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NASA Requires Source Code from Robot Challenge Entrants
The new Sample Return Robot Challenge draft rules require full disclosure of robot code, schematics, and electrical components.
By Ellen Cotton, Editor, RoboNexus - Filed Jun 09, 2011

Future space missions designed to take samples could benefit from technology developed via the NASA Sample Return Robot Challenge. This picture is an artist's concept portraying NASA's Mars Science Laboratory, a future mobile robot for investigating Mars' past or present ability to sustain microbial life. The arm extending from the front of the rover is designed both to position some of the rover's instruments onto selected rocks or soil targets and also to collect samples for analysis by other instruments. Near the base of the arm is a sample preparation and handling system designed to grind samples, such as rock cores or small pebbles, and distribute the material to analytical instruments. The mast, rising to about 2.1 meters (6.9 feet) above ground level, supports two remote-sensing instruments: the Mast Camera for stereo color viewing of surrounding terrain and material collected by the arm, and the ChemCam for analyzing the types of atoms in material that laser pulses have vaporized from rocks or soil targets up to about 9 meters (30 feet) away. (Credit: NASA/JPL-Caltech)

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Draft rules for the new NASA Centennial Challenge—created to develop robots, processes, and technologies that could be implemented in a lunar or Martian environment—were posted on the website of Worcester, Mass.-based Worcester Polytechnic Institute (WPI), the allied organization, on May 27. The rules will be open for comment until June 17, with final rules posted “on or around” June 28.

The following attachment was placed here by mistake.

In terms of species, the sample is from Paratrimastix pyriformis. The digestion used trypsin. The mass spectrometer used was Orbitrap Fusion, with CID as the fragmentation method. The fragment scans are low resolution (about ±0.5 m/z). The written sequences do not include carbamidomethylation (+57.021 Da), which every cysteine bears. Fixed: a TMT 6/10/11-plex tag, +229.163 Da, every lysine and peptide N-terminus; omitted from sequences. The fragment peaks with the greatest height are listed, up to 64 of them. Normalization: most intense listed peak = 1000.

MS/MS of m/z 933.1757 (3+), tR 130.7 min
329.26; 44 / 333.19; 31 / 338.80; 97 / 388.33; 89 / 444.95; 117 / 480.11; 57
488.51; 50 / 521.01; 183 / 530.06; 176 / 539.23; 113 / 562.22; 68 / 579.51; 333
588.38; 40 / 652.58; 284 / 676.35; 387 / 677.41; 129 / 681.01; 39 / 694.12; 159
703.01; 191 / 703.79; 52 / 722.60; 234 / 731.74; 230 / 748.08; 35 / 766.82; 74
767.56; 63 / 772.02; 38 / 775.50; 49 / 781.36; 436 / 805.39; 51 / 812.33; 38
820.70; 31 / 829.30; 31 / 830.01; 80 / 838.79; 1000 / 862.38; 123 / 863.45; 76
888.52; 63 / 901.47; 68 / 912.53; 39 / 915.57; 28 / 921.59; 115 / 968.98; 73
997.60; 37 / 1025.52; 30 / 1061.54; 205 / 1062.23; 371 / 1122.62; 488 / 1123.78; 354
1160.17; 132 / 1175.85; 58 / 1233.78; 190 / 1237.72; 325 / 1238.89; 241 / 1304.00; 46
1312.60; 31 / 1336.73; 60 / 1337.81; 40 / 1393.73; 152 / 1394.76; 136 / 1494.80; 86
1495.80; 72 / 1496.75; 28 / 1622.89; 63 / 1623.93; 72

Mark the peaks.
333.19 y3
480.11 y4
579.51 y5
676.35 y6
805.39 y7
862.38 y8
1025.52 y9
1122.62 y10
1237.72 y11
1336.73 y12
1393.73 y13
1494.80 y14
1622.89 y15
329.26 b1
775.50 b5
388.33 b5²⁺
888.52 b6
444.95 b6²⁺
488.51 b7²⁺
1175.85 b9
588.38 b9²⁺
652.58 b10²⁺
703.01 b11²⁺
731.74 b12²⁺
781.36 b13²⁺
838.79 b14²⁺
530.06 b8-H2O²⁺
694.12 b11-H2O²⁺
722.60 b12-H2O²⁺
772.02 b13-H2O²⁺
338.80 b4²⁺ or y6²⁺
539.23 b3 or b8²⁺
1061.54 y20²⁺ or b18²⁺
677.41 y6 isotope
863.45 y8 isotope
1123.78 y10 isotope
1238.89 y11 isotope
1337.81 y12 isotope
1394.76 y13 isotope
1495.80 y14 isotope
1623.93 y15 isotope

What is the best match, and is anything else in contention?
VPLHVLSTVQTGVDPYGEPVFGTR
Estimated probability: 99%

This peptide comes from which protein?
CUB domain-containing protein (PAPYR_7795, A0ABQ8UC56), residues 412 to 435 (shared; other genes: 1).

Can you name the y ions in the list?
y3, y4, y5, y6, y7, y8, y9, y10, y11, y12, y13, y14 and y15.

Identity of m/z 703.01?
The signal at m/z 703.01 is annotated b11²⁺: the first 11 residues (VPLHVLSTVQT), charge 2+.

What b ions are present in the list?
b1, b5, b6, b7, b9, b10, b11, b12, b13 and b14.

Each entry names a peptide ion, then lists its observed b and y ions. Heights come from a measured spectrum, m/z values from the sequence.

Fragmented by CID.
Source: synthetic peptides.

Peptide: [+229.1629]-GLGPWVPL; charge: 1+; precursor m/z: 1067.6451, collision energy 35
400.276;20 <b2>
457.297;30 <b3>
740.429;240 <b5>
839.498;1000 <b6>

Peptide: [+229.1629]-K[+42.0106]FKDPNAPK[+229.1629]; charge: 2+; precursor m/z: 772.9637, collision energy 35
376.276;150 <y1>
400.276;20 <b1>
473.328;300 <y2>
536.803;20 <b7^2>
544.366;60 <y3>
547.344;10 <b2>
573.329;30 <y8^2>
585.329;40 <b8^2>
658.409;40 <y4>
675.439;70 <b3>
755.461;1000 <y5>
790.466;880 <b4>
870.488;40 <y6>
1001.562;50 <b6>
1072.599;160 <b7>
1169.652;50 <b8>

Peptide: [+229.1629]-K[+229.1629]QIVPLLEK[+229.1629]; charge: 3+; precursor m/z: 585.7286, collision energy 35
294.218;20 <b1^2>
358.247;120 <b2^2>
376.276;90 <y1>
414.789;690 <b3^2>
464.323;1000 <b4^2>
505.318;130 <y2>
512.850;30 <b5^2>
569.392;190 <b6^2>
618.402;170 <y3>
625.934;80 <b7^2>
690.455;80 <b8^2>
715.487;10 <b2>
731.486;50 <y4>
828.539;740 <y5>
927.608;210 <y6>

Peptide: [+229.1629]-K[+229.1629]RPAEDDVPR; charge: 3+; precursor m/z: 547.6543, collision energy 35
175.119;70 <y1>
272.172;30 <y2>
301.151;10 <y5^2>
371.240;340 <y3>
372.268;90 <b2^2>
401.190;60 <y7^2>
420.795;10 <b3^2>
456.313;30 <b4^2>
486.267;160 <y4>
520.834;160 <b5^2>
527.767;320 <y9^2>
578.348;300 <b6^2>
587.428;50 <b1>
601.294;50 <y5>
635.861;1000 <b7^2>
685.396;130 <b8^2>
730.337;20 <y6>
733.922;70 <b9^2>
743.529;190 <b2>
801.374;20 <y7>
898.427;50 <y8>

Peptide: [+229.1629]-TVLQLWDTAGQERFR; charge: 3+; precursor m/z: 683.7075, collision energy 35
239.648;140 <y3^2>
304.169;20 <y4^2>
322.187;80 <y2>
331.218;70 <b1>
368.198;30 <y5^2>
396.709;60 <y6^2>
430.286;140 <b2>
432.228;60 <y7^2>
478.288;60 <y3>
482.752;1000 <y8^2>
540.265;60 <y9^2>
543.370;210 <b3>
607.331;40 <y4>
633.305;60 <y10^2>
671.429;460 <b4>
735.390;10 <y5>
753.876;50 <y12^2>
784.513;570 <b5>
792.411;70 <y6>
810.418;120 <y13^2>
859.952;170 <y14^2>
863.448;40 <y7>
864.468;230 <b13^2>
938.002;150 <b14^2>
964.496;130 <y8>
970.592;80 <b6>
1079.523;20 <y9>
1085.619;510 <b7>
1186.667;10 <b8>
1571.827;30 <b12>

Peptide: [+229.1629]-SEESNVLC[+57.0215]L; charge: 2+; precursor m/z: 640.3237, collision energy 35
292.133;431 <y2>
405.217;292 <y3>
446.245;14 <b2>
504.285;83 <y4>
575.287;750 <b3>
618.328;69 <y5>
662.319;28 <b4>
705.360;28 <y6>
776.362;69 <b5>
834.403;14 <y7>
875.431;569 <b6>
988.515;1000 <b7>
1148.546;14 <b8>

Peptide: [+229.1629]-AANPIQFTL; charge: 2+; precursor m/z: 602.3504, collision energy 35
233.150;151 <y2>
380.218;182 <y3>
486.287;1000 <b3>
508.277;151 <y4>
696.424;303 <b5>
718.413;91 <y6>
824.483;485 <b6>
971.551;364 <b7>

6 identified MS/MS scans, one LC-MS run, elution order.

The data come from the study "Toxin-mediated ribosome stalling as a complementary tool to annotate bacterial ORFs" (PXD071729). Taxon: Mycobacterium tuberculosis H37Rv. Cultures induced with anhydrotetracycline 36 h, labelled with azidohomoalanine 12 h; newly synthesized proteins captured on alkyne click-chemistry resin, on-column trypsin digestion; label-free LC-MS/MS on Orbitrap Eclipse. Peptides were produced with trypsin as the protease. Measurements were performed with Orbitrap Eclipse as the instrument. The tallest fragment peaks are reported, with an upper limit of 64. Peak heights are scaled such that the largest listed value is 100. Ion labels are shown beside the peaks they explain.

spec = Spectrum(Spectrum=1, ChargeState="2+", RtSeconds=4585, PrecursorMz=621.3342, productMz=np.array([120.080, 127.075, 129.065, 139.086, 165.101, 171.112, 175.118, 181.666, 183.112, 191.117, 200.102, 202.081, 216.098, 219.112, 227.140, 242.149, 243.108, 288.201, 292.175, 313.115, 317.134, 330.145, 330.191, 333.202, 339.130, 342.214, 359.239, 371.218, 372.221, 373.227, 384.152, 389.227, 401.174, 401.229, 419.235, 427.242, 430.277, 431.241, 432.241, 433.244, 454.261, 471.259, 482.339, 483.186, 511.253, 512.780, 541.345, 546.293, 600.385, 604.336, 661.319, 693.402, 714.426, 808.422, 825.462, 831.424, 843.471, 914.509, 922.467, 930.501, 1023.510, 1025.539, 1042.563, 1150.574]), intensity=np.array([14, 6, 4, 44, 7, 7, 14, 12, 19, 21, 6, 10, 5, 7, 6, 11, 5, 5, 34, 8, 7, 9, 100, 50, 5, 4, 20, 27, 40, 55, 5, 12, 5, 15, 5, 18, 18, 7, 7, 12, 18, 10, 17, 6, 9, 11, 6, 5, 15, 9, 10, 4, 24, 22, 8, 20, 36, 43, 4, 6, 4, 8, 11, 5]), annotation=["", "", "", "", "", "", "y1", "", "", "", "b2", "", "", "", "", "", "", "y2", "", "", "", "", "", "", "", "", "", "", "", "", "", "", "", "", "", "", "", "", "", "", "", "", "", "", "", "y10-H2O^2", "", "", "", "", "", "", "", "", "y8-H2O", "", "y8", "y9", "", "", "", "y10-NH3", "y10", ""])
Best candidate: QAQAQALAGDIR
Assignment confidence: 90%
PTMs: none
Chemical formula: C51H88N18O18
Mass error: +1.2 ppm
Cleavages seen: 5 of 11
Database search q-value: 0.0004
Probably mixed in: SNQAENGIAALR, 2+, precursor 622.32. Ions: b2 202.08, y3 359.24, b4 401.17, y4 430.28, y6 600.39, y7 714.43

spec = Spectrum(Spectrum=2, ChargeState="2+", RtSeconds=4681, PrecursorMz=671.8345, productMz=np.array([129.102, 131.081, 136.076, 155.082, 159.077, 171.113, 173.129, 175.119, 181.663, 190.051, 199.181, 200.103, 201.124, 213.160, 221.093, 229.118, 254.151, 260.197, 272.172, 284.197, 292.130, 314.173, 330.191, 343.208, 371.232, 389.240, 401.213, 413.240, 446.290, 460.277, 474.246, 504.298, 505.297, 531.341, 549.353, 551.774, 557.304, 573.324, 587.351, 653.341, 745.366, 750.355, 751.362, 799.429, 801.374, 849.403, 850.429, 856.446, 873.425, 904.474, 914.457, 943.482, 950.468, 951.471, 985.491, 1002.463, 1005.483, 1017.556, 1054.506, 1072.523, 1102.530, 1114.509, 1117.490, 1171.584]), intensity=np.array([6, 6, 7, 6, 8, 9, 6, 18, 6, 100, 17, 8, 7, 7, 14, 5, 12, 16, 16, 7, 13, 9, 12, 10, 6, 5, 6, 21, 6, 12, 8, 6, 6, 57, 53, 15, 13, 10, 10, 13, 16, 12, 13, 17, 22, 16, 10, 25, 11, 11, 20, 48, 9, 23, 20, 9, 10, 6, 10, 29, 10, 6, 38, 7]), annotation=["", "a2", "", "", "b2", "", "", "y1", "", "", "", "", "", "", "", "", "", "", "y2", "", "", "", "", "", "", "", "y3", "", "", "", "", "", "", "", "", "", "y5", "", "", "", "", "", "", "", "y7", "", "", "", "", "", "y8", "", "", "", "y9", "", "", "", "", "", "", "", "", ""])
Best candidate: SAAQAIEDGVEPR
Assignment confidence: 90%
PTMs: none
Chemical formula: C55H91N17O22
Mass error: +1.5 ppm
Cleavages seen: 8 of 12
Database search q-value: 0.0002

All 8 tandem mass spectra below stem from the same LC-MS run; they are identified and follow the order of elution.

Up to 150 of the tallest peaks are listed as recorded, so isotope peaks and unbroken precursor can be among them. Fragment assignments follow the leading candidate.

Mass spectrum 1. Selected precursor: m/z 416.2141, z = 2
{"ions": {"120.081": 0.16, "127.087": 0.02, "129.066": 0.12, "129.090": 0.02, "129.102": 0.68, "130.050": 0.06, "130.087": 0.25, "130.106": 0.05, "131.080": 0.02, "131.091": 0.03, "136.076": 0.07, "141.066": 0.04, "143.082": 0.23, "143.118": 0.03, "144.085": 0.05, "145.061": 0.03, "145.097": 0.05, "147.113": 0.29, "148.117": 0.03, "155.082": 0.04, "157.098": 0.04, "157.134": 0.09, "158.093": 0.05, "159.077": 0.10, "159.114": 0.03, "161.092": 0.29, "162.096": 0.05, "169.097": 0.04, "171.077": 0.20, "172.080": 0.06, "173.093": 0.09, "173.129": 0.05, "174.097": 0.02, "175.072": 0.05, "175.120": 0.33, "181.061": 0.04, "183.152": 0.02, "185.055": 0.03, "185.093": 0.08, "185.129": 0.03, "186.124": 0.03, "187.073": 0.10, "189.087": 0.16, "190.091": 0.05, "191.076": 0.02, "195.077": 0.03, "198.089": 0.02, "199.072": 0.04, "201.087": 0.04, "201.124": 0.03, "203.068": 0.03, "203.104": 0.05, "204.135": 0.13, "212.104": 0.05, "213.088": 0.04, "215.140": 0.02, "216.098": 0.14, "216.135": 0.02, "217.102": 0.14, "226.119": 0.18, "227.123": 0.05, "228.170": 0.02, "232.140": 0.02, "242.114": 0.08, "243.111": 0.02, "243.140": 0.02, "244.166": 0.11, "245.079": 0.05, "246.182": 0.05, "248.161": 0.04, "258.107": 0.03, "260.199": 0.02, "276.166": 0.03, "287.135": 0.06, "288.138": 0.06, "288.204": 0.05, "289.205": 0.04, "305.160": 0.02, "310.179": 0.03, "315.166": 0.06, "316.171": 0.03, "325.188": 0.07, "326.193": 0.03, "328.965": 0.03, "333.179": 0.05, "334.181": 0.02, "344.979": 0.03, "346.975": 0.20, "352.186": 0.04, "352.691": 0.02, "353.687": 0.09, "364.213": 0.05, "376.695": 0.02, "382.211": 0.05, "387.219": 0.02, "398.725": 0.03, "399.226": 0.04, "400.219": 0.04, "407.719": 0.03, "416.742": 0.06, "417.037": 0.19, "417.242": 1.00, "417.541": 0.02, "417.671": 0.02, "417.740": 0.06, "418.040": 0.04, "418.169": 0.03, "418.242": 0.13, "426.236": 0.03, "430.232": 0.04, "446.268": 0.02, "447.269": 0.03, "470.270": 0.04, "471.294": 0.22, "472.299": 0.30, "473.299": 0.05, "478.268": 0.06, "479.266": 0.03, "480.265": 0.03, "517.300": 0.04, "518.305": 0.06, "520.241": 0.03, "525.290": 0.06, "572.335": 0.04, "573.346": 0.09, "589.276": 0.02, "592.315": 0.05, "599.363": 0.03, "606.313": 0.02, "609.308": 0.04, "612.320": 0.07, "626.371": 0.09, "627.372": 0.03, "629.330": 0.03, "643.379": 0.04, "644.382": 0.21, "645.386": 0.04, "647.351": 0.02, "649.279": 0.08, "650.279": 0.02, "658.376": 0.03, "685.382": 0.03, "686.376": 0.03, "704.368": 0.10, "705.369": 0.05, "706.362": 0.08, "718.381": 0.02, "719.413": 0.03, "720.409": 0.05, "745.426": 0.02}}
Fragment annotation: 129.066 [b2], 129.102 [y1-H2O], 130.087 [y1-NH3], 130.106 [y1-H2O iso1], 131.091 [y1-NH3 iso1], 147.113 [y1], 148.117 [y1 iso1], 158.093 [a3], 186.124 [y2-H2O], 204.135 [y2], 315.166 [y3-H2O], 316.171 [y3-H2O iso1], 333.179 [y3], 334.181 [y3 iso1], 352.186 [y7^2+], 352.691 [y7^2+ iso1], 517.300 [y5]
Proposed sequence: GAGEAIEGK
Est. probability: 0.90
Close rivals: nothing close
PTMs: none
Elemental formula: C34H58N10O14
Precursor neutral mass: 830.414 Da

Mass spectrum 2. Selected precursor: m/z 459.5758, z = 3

The draft rules have a stipulation that may give teams entering the competition cause for concern. That is, in the deadlines and documentation section, the draft rules state, “Each team must provide a full printout of their robot code along with a schematic of all electrical components for each robot.”

Past governmental challenges, such as the autonomous robot DARPA Grand Challenges, did not require this type of disclosure, and intellectual property used in the challenge went on to become the core of future commercial businesses.

“Similar to our Green Flight Aviation Challenge, we are asking for this information so that the judges will understand what technologies they are witnessing when watching the demonstrations and to assure that the competition can be operated in a safe manner,” says Dr. Larry P Cooper, program executive for Centennial Challenges at NASA. “The team agreements, which cover many different issues such as rights to use of imagery, etc., would include a non-disclosure clause for WPI and NASA..”

According to Cooper, the intellectual property remains with the organization that provided it in the competition. “One provision that we do have is that the winning team who receives the prize money would agree to negotiate in good faith with NASA the grant of a nonexclusive, nontransferable, irrevocable, license to practice or have practiced the intellectual property throughout the world, at reasonable compensation, if NASA chooses to pursue such a license. The team retains all rights to sell the resultant or derived product, service, or technology used to win the Challenge to whomever they wish, provided they abide by all local, state, and federal laws and regulations regarding the sale and export of technology,” he says.

Cooper further notes that WPI is posting the draft rules so that WPI and the agency will be able to get as much feedback as possible before the rules are finalized.

The Centennial Challenge competition has a total prize purse of $1.5 million. Each team completing the first level gets an even share of $50,000, up to $5,000. If any of the prize money remains after the level-one competition, it is split between the three top scorers in the second level. A total of 25 points can be earned in the competition, with prize money awarded for attaining 15 or more points.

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